Pollen is fascinating material for anyone interested in looking down a microscope, or discovering where their bees have been foraging. The variety of sizes and shapes gives clues as to the ingenious ways plants utilise the weather and insect behaviour to deliver pollen to its intended destination.
This second edition of the book shares techniques on successful microscopy accompanied by many more illustrations of Norman’s pollen drawings and their source.
This book provides a general description of honey bee nutrition in temperate/ continental climate of the northern hemisphere. The text is based on a substantial body of contemporary research taken from the subject literature (over 1350 references) and the author’s own experience gathered over 40 years of working with bees.
Our gardens would be unrecognisable without the gentle buzz of the humble honeybee. Yet in recent years bee populations have suffered from the loss of green spaces and need our help.
Planting for Honeybees is a charmingly illustrated, practical guide on how to help attract these delightful pollinators – whether you only have a city window ledge or a whole country garden. With advice on the blooms to grow, and when and where to plant them, this book reveals the tips and tricks to creating a buzz and a better future for our
This title details the making and decorating of flat sheets of wax for petals and leaves; of roses, crocuses, and other wax foundation flowers. “I have been making wax flowers for a long time and I must say that I have really enjoyed it. I hope you will too ” Elizabeth Duffin
This book is a series of Articles compiled mainly from the articles in the Scottish Beekeeper magazine.
It is a book about practical beekeeping.
The vast majority of articles have been written by Ian Craig MBE, Eric McArthur; and Charles Irwin, who are members of the Glasgow and District Beekeepers’ Association and have made a huge contribution to Scottish beekeeping over the years. All three are Expert Beekeepers and if their experience was measured in beekeeping years (1 year for each year a beehive kept) it would amount to thousands. This book only covers the areas they have published, their knowledge is even more encompassing. Ian as Education Convener of the Scottish Beekeepers Association, helped educate at least 2 generations of beekeepers – through workshops on microscopy, honey and wax as well as through his Association talks. Eric and Charlie have mentored numerous people passing on their expertise. All 3 being involved in running the beginner classes on beekeeping in the Glasgow area.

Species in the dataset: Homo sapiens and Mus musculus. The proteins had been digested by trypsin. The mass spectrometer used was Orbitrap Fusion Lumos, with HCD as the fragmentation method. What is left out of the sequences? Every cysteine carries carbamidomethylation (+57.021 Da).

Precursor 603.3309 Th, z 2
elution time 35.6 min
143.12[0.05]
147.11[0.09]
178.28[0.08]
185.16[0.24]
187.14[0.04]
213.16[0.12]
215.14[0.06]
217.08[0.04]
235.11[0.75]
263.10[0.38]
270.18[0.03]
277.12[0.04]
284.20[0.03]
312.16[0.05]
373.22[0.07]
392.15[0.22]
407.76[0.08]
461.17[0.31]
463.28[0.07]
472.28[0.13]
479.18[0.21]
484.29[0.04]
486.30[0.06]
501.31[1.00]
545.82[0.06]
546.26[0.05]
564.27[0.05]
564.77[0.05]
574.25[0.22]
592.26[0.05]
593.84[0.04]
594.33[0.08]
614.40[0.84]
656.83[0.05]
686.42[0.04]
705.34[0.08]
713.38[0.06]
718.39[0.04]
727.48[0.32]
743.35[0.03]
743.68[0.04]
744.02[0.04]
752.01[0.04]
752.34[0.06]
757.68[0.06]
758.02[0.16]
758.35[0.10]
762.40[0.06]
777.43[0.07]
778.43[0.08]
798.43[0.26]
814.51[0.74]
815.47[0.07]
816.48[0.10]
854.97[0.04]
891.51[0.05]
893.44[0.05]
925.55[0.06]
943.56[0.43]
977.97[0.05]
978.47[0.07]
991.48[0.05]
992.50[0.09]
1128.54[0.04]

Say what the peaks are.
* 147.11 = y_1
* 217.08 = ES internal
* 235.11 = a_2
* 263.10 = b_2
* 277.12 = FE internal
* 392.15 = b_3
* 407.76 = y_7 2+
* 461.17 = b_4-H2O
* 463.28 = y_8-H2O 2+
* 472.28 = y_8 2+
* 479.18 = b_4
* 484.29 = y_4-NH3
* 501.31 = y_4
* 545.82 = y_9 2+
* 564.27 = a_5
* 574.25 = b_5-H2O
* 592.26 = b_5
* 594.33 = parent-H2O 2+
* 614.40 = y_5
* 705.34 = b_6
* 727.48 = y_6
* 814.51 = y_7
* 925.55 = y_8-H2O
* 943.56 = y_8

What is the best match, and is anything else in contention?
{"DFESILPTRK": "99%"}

This book, hopefully will not just be a book to mark the centenary of the Glasgow and District Beekeepers Association but also a book to mark the contribution these beekeepers have made as well as being a reference book and source of information regarding beekeeping.
A few years ago, I spoke to a group of ladies about beekeeping. They had listened with interest and at the end of the talk had asked several interesting and perceptive questions. It was mentioned that one lady who belonged to their group had chosen not to attend the meeting as she didn’t believe in the ethics of beekeeping. I was rather surprised at this. We beekeepers tend to think we are the good guys, that without beekeepers, honey bees could become an endangered species. Our bees are one of the most important pollinators of flowers, and they have enormous significance in the production of many foodstuffs.
This exchange lingered in my mind and the more I considered it, I realised how complicated and many faceted were the ethics of beekeeping. Beekeeping is beset by choices and choice by its very nature could involve, to a greater or lesser extent, ethics. This book is trying to clarify where, in beekeeping, there are ethical choices to be made.